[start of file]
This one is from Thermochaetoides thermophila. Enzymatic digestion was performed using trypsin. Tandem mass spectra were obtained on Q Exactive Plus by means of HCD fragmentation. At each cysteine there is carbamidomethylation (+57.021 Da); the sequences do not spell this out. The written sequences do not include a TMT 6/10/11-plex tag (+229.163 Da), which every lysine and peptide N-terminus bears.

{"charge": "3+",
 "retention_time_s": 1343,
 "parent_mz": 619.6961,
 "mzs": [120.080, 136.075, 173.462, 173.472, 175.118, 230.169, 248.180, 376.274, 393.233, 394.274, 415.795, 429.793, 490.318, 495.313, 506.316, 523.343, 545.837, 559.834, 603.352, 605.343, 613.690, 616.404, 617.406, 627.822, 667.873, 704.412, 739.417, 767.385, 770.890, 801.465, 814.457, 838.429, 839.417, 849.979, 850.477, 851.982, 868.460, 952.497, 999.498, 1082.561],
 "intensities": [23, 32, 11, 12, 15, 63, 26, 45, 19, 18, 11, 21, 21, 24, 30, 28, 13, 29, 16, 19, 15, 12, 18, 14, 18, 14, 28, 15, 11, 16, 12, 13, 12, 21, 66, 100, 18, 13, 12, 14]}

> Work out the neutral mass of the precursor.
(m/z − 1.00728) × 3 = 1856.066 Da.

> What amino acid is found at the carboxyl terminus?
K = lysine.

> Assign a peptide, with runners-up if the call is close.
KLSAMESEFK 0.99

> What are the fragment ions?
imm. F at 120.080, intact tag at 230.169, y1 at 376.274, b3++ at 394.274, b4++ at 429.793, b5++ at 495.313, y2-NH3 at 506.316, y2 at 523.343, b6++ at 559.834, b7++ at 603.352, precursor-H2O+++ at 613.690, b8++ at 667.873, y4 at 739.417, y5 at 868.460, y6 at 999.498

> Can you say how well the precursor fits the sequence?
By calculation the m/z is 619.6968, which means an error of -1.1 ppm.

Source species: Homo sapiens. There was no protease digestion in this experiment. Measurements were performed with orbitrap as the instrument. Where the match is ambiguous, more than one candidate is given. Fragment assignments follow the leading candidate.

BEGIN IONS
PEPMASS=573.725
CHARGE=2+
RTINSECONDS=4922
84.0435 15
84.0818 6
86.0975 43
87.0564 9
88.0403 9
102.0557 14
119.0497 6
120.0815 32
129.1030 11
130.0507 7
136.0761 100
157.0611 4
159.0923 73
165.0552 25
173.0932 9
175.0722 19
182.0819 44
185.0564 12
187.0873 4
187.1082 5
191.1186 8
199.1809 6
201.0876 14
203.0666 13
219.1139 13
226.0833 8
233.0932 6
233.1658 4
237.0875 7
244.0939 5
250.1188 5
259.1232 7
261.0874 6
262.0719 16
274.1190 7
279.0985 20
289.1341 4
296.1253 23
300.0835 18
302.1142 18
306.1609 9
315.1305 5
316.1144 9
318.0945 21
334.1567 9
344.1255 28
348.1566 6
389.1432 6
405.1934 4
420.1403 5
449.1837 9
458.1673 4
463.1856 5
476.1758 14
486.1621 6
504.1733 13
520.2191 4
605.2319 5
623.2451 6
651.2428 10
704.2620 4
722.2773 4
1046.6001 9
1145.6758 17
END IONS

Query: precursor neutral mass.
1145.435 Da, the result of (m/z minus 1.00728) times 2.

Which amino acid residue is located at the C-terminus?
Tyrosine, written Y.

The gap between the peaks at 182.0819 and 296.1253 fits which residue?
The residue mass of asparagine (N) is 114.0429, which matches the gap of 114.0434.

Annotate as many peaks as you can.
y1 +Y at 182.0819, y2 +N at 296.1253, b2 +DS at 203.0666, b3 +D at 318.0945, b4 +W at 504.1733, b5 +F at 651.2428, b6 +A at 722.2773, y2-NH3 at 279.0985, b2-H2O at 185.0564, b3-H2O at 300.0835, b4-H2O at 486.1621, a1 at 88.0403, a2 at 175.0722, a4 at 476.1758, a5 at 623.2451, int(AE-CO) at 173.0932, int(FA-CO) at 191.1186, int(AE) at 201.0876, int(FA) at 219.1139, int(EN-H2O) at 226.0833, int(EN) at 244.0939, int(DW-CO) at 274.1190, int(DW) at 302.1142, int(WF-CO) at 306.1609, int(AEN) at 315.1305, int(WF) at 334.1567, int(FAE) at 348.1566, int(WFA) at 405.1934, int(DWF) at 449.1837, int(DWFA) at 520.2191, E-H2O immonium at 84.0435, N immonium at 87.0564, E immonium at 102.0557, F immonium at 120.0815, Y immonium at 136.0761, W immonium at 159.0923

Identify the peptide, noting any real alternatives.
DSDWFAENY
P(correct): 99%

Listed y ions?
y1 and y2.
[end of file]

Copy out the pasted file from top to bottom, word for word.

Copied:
This one is from Thermochaetoides thermophila. Enzymatic digestion was performed using trypsin. Tandem mass spectra were obtained on Q Exactive Plus by means of HCD fragmentation. At each cysteine there is carbamidomethylation (+57.021 Da); the sequences do not spell this out. The written sequences do not include a TMT 6/10/11-plex tag (+229.163 Da), which every lysine and peptide N-terminus bears.

{"charge": "3+",
 "retention_time_s": 1343,
 "parent_mz": 619.6961,
 "mzs": [120.080, 136.075, 173.462, 173.472, 175.118, 230.169, 248.180, 376.274, 393.233, 394.274, 415.795, 429.793, 490.318, 495.313, 506.316, 523.343, 545.837, 559.834, 603.352, 605.343, 613.690, 616.404, 617.406, 627.822, 667.873, 704.412, 739.417, 767.385, 770.890, 801.465, 814.457, 838.429, 839.417, 849.979, 850.477, 851.982, 868.460, 952.497, 999.498, 1082.561],
 "intensities": [23, 32, 11, 12, 15, 63, 26, 45, 19, 18, 11, 21, 21, 24, 30, 28, 13, 29, 16, 19, 15, 12, 18, 14, 18, 14, 28, 15, 11, 16, 12, 13, 12, 21, 66, 100, 18, 13, 12, 14]}

> Work out the neutral mass of the precursor.
(m/z − 1.00728) × 3 = 1856.066 Da.

> What amino acid is found at the carboxyl terminus?
K = lysine.

> Assign a peptide, with runners-up if the call is close.
KLSAMESEFK 0.99

> What are the fragment ions?
imm. F at 120.080, intact tag at 230.169, y1 at 376.274, b3++ at 394.274, b4++ at 429.793, b5++ at 495.313, y2-NH3 at 506.316, y2 at 523.343, b6++ at 559.834, b7++ at 603.352, precursor-H2O+++ at 613.690, b8++ at 667.873, y4 at 739.417, y5 at 868.460, y6 at 999.498

> Can you say how well the precursor fits the sequence?
By calculation the m/z is 619.6968, which means an error of -1.1 ppm.

Source species: Homo sapiens. There was no protease digestion in this experiment. Measurements were performed with orbitrap as the instrument. Where the match is ambiguous, more than one candidate is given. Fragment assignments follow the leading candidate.

BEGIN IONS
PEPMASS=573.725
CHARGE=2+
RTINSECONDS=4922
84.0435 15
84.0818 6
86.0975 43
87.0564 9
88.0403 9
102.0557 14
119.0497 6
120.0815 32
129.1030 11
130.0507 7
136.0761 100
157.0611 4
159.0923 73
165.0552 25
173.0932 9
175.0722 19
182.0819 44
185.0564 12
187.0873 4
187.1082 5
191.1186 8
199.1809 6
201.0876 14
203.0666 13
219.1139 13
226.0833 8
233.0932 6
233.1658 4
237.0875 7
244.0939 5
250.1188 5
259.1232 7
261.0874 6
262.0719 16
274.1190 7
279.0985 20
289.1341 4
296.1253 23
300.0835 18
302.1142 18
306.1609 9
315.1305 5
316.1144 9
318.0945 21
334.1567 9
344.1255 28
348.1566 6
389.1432 6
405.1934 4
420.1403 5
449.1837 9
458.1673 4
463.1856 5
476.1758 14
486.1621 6
504.1733 13
520.2191 4
605.2319 5
623.2451 6
651.2428 10
704.2620 4
722.2773 4
1046.6001 9
1145.6758 17
END IONS

Query: precursor neutral mass.
1145.435 Da, the result of (m/z minus 1.00728) times 2.

Which amino acid residue is located at the C-terminus?
Tyrosine, written Y.

The gap between the peaks at 182.0819 and 296.1253 fits which residue?
The residue mass of asparagine (N) is 114.0429, which matches the gap of 114.0434.

Annotate as many peaks as you can.
y1 +Y at 182.0819, y2 +N at 296.1253, b2 +DS at 203.0666, b3 +D at 318.0945, b4 +W at 504.1733, b5 +F at 651.2428, b6 +A at 722.2773, y2-NH3 at 279.0985, b2-H2O at 185.0564, b3-H2O at 300.0835, b4-H2O at 486.1621, a1 at 88.0403, a2 at 175.0722, a4 at 476.1758, a5 at 623.2451, int(AE-CO) at 173.0932, int(FA-CO) at 191.1186, int(AE) at 201.0876, int(FA) at 219.1139, int(EN-H2O) at 226.0833, int(EN) at 244.0939, int(DW-CO) at 274.1190, int(DW) at 302.1142, int(WF-CO) at 306.1609, int(AEN) at 315.1305, int(WF) at 334.1567, int(FAE) at 348.1566, int(WFA) at 405.1934, int(DWF) at 449.1837, int(DWFA) at 520.2191, E-H2O immonium at 84.0435, N immonium at 87.0564, E immonium at 102.0557, F immonium at 120.0815, Y immonium at 136.0761, W immonium at 159.0923

Identify the peptide, noting any real alternatives.
DSDWFAENY
P(correct): 99%

Listed y ions?
y1 and y2.